"Certainly not," answered MacIan. "What has he to do with peace?"
"Do you mean to say," began the magistrate, "that you refuse to..." The voice of Turnbull himself clove in for the first time.
"Might I suggest," he said, "That I, your worship, can settle to some extent this absurd matter myself. This rather wild gentleman promises that he will not attack me with any ordinary assault--and if he does, you may be sure the police shall hear of it. But he says he will not. He says he will challenge me to a duel; and I cannot say anything stronger about his mental state than to say that I think that it is highly probable that he will. (Laughter.) But it takes two to make a duel, your worship (renewed laughter). I do not in the least mind being described on every wall in the world as the coward who would not fight a man in Fleet Street, about whether the Virgin Mary had a parallel in Mesopotamian mythology. No, your worship. You need not trouble to bind him over to keep the peace. I bind myself over to keep the peace, and you may rest quite satisfied that there will be no duel with me in it."
Mr. Cumberland Vane rolled about, laughing in a sort of relief.
"You're like a breath of April, sir," he cried. "You're ozone after that fellow. You're perfectly right. Perhaps I have taken the thing too seriously. I should love to see him sending you challenges and to see you smiling. Well, well."
Evan went out of the Court of Justice free, but strangely shaken, like a sick man. Any punishment of suppression he would have felt as natural; but the sudden juncture between the laughter of his judge and the laughter of the man he had wronged, made him feel suddenly small, or at least, defeated. It was really true that the whole modern world regarded his world as a bubble. No cruelty could have shown it, but their kindness showed it with a ghastly clearness. As he was brooding, he suddenly became conscious of a small, stern figure, fronting him in silence. Its eyes were grey and awful, and its beard red. It was Turnbull.
"Well, sir," said the editor of The Atheist, "where is the fight to be? Name the field, sir."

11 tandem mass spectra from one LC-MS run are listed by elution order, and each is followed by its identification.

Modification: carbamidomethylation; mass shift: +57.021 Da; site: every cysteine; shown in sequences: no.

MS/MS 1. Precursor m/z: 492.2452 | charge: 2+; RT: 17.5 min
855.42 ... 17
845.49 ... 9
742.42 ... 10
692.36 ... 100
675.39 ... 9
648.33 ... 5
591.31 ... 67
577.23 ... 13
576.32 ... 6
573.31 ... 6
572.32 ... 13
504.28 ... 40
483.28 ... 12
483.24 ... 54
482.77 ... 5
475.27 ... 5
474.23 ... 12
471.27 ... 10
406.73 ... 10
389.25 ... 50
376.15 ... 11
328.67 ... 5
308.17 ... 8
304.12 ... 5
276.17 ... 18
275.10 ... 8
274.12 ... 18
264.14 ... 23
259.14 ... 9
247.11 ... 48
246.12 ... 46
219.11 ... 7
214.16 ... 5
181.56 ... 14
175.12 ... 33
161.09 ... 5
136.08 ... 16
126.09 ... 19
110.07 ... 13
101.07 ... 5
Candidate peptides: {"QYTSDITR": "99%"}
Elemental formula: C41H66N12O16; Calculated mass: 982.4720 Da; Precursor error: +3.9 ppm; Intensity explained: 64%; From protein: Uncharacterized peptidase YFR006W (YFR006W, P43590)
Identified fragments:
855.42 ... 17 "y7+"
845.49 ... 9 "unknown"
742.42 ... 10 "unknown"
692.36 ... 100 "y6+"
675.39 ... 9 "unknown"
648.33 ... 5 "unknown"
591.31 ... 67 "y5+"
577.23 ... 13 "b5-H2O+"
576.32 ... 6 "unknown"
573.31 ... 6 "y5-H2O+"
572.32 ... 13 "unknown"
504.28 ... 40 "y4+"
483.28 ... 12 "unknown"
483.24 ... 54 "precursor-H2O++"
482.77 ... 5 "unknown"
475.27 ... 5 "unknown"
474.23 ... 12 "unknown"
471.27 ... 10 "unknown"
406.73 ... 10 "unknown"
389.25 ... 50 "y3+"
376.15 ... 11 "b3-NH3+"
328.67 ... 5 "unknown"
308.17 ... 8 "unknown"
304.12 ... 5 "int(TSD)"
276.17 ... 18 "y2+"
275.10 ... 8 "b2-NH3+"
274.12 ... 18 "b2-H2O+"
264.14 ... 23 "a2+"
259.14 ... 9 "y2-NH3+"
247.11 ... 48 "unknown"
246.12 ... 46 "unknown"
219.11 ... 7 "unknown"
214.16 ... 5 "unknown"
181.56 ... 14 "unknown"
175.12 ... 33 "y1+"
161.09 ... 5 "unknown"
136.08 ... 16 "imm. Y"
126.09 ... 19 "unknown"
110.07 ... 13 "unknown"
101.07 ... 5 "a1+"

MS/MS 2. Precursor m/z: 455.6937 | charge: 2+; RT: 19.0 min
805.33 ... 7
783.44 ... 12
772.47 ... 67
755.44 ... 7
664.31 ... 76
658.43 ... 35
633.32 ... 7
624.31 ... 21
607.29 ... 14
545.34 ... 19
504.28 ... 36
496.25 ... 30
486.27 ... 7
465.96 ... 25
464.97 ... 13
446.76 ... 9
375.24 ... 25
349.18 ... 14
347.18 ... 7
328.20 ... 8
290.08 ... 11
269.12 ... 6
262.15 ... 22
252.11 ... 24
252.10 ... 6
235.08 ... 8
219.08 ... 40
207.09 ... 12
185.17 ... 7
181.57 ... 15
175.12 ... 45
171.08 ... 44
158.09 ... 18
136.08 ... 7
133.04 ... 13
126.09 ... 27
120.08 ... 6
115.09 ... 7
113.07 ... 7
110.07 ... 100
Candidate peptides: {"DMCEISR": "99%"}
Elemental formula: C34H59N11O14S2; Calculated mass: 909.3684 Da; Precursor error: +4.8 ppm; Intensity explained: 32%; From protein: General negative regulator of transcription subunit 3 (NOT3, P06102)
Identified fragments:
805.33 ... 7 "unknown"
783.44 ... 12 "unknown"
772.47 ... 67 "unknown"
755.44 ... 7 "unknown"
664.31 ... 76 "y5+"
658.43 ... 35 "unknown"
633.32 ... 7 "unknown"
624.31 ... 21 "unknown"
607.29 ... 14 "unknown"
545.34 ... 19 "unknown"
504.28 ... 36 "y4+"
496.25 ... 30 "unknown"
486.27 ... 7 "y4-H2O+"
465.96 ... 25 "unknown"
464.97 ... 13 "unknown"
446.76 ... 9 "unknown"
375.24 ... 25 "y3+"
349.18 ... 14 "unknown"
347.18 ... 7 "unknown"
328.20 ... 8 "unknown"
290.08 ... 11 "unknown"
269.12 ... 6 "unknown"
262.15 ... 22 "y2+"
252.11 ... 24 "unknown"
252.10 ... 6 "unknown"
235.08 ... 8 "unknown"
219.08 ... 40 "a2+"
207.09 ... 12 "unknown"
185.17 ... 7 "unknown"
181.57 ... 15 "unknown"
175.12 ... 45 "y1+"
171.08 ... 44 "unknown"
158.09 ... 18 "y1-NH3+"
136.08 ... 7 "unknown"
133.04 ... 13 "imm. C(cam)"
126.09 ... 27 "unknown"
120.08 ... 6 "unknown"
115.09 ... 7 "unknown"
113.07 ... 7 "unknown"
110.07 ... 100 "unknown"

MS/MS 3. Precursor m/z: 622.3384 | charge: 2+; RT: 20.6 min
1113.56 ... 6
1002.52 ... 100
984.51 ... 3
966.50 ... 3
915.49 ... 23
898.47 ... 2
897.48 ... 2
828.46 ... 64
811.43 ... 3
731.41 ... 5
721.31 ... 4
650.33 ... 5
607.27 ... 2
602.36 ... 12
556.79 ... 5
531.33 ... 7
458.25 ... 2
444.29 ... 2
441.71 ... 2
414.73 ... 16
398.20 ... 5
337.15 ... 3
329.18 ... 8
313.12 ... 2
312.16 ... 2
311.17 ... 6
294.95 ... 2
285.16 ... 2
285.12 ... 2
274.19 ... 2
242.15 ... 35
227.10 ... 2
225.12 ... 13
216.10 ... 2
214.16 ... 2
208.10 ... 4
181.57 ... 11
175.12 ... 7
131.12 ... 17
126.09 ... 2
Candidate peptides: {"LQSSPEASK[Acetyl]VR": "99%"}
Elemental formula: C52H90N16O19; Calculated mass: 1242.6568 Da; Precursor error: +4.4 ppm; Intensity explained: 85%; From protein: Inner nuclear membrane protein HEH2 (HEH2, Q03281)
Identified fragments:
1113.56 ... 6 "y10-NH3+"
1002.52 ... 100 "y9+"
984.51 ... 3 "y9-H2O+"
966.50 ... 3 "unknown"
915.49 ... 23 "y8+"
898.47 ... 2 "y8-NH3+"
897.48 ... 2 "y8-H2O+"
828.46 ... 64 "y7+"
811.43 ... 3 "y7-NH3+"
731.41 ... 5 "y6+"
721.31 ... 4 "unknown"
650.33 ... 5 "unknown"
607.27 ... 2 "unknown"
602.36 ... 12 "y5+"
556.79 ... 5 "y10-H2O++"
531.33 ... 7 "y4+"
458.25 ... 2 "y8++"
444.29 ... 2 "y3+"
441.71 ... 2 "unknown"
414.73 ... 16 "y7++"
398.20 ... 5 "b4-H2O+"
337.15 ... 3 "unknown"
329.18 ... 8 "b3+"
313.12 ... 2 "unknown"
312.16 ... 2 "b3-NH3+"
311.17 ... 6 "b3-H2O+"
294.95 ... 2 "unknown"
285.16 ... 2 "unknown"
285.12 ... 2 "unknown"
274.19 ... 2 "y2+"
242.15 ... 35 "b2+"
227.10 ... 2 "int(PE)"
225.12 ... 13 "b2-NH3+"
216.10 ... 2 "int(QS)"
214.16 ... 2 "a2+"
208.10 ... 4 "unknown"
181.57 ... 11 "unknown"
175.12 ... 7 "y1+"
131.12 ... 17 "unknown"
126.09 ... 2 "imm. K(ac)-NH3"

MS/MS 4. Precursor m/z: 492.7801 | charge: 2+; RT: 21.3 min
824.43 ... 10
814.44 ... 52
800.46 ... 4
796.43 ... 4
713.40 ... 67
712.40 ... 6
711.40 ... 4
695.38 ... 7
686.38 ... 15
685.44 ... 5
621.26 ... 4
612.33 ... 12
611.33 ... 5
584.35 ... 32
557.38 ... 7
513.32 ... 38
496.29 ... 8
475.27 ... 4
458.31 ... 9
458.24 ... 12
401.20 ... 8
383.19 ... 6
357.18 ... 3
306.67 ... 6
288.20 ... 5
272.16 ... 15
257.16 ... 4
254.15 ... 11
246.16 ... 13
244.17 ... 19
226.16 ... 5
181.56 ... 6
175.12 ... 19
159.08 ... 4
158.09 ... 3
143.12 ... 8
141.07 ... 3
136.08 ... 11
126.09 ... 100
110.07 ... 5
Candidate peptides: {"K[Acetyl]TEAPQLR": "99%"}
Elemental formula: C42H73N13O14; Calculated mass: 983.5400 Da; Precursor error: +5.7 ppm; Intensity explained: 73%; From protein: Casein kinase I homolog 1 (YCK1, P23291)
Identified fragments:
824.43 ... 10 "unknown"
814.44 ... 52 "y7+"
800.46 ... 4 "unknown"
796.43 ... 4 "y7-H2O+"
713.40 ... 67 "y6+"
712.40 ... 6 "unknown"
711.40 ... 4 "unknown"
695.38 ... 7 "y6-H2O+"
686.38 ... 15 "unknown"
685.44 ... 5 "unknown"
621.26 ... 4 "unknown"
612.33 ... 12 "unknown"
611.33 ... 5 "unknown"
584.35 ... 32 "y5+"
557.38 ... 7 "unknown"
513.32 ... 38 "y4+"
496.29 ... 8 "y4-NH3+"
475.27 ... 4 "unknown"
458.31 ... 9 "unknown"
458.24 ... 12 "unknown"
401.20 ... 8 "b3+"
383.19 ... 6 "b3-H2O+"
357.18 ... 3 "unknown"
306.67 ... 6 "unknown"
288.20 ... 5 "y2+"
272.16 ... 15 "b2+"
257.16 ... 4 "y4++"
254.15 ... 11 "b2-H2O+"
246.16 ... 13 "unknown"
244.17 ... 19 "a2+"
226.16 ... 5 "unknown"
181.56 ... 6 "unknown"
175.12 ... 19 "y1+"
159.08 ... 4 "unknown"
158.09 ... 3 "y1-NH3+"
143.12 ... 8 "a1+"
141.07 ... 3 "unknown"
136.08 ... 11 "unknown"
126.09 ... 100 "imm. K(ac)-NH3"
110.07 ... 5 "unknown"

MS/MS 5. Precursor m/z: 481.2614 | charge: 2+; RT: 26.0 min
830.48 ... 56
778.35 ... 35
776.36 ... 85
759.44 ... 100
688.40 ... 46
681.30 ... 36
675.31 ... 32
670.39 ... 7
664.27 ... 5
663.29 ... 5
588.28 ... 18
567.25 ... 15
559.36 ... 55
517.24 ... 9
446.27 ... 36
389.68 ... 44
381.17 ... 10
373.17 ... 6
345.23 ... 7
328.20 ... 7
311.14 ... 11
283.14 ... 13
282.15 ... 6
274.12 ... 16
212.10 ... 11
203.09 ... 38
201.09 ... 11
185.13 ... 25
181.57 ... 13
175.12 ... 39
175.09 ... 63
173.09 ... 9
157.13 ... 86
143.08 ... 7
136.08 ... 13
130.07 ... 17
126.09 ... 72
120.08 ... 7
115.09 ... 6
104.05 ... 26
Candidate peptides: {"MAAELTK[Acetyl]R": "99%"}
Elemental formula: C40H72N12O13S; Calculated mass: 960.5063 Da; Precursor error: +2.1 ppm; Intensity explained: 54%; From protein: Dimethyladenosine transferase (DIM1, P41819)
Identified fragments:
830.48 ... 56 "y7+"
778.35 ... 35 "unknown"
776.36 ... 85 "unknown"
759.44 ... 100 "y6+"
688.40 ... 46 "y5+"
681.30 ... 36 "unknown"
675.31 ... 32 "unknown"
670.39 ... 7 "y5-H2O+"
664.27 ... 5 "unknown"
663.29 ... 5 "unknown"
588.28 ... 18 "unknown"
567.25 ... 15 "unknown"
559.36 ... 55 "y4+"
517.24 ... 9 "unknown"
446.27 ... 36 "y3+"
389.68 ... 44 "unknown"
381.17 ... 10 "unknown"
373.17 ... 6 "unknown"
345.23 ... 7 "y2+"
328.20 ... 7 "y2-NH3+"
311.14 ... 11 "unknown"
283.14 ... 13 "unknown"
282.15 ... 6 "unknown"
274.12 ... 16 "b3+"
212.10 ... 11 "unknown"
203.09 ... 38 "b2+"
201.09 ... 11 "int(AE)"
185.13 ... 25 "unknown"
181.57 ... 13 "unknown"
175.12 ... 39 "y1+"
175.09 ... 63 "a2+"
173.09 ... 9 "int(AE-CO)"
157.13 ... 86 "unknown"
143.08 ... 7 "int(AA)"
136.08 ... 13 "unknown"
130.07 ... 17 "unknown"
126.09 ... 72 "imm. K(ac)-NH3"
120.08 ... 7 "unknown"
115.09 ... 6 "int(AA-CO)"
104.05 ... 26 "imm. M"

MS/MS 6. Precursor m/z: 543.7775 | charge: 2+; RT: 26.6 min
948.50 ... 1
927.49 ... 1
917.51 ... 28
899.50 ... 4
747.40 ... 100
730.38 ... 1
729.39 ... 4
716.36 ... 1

Evan stood thunderstruck. He stammered out something, he knew not what; he only guessed it by the answer of the other.
"Do I want to fight? Do I want to fight?" cried the furious Free-thinker. "Why, you moonstruck scarecrow of superstition, do you think your dirty saints are the only people who can die? Haven't you hung atheists, and burned them, and boiled them, and did they ever deny their faith? Do you think we don't want to fight? Night and day I have prayed--I have longed--for an atheist revolution--I have longed to see your blood and ours on the streets. Let it be yours or mine?"
"But you said..." began MacIan.
"I know," said Turnbull scornfully. "And what did you say? You damned fool, you said things that might have got us locked up for a year, and shadowed by the coppers for half a decade. If you wanted to fight, why did you tell that ass you wanted to? I got you out, to fight if you want to. Now, fight if you dare."
"I swear to you, then," said MacIan, after a pause. "I swear to you that nothing shall come between us. I swear to you that nothing shall be in my heart or in my head till our swords clash together. I swear it by the God you have denied, by the Blessed Lady you have blasphemed; I swear it by the seven swords in her heart. I swear it by the Holy Island where my fathers are, by the honour of my mother, by the secret of my people, and by the chalice of the Blood of God."
The atheist drew up his head. "And I," he said, "give my word."